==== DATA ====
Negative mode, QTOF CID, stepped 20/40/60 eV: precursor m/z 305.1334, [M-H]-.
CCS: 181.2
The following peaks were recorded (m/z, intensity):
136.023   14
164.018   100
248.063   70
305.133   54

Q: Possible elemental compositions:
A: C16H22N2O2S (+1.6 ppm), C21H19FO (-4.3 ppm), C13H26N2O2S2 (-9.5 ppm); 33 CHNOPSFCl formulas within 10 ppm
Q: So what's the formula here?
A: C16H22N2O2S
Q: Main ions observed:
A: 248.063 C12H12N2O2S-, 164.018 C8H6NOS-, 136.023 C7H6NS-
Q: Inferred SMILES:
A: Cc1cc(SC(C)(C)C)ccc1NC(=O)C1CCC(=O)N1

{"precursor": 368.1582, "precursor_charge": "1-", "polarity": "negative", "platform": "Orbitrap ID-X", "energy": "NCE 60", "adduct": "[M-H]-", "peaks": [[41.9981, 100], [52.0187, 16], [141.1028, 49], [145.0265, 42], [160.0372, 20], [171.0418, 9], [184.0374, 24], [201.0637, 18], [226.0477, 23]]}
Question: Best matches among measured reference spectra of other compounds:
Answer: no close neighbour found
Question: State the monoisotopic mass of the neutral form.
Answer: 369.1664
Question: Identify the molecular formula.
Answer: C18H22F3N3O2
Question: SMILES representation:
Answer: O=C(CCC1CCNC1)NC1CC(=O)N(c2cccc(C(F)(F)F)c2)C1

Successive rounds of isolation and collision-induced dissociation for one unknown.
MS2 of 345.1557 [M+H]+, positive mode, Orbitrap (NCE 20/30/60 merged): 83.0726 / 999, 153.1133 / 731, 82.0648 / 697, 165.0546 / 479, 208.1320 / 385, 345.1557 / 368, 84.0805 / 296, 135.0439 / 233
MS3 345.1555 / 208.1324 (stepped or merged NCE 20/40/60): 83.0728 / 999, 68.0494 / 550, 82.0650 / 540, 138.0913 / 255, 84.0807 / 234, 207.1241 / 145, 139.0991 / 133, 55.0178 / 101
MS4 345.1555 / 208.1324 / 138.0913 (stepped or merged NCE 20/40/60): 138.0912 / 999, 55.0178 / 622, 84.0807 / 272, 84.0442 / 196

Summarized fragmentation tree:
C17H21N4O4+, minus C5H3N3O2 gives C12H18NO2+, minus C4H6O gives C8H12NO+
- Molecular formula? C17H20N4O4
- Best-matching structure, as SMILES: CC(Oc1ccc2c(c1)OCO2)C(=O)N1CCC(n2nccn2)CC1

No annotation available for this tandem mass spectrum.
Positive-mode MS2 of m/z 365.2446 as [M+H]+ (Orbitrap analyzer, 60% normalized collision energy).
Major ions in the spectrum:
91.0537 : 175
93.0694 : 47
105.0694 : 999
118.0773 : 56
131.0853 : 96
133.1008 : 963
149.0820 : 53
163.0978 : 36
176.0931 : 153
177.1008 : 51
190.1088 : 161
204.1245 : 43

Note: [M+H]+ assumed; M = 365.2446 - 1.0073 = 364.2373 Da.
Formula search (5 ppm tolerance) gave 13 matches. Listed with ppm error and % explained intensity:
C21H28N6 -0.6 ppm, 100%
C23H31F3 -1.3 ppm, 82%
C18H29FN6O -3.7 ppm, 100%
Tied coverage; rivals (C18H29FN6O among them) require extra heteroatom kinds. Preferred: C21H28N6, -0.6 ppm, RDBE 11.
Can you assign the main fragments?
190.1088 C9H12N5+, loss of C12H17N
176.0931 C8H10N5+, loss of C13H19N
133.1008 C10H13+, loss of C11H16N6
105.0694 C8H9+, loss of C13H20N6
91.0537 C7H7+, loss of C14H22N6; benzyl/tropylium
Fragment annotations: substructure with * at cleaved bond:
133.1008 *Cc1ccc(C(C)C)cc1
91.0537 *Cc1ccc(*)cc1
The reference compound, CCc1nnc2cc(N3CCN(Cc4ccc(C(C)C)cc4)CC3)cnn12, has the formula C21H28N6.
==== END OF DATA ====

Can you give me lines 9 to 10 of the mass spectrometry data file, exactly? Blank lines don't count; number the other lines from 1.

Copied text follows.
A: C16H22N2O2S (+1.6 ppm), C21H19FO (-4.3 ppm), C13H26N2O2S2 (-9.5 ppm); 33 CHNOPSFCl formulas within 10 ppm
Q: So what's the formula here?